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Creating Stammer-friendly Spaces

Tips for making your organisation or service inclusive for people who stammer.

*We also have a Training Service to help you build stammer-friendly spaces.

People who stammer, also known as stuttering, meet challenging situations on a daily basis. Having to speak in hospitality and service settings might not worry fluent speakers. 

But if you stammer these situations can cause real dread and anxiety.

Difficult situations can include:

  • announcing yourself at a reception desk
  • phoning to make a booking or an appointment
  • ordering food at a café or restaurant
  • having to say your name so a barista can write it on a coffee cup
  • going through an identification process when calling your bank or insurance company 
  • asking for a ticket
  • asking for directions or where the toilets are
  • raising a query
  • speaking on intercoms at entry doors
  • using telephone voice recognition systems.

These day-to-day things just weren't designed with people who stammer in mind. 

The challenges can make someone who stammers worry intensely about being laughed at or hung up on. They can prevent people from getting through voice recognition processes successfully. As a result, many people might avoid these situations altogether.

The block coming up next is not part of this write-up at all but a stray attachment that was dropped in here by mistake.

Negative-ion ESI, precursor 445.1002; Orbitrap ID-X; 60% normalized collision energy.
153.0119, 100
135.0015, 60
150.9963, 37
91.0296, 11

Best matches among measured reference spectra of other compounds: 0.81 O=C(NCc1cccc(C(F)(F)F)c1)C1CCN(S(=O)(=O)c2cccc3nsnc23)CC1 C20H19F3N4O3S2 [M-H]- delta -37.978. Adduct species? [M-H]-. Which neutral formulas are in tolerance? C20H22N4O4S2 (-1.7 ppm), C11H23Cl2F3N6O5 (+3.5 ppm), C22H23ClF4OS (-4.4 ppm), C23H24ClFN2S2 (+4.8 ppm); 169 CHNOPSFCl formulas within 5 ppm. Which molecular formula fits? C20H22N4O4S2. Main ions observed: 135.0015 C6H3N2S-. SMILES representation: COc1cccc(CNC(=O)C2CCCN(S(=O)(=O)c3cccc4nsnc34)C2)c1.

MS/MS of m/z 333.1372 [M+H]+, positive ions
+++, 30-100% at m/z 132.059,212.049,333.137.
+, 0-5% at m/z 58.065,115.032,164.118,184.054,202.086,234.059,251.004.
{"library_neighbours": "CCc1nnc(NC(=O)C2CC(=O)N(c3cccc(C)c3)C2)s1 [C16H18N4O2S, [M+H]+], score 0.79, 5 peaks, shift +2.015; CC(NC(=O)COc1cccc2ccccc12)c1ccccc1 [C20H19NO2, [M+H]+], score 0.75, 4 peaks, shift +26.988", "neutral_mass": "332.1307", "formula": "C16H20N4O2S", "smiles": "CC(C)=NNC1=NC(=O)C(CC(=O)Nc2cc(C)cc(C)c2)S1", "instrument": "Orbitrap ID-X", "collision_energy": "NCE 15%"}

Here's a guide for giving people who stammer a positive experience.

Recognising stammering

Many people might not realise when someone is stammering. It's not always when a person repeats sounds, like “H-h-h-h-h…”. Someone who stammers might: 

  • struggle simply to get any sounds out at all
  • have silent pauses 
  • have their breath restricted
  • appear tense as they work hard to get the sound out
  • spend time trying to find different ways to say something to work around the stammer.

If someone does these things and you don't know what's going on, it can feel uncomfortable. Your reaction can make all the difference to the person who stammers.

Stammering can vary from day to day, situation to situation and from person to person. So, someone might stammer on one occasion but not on another.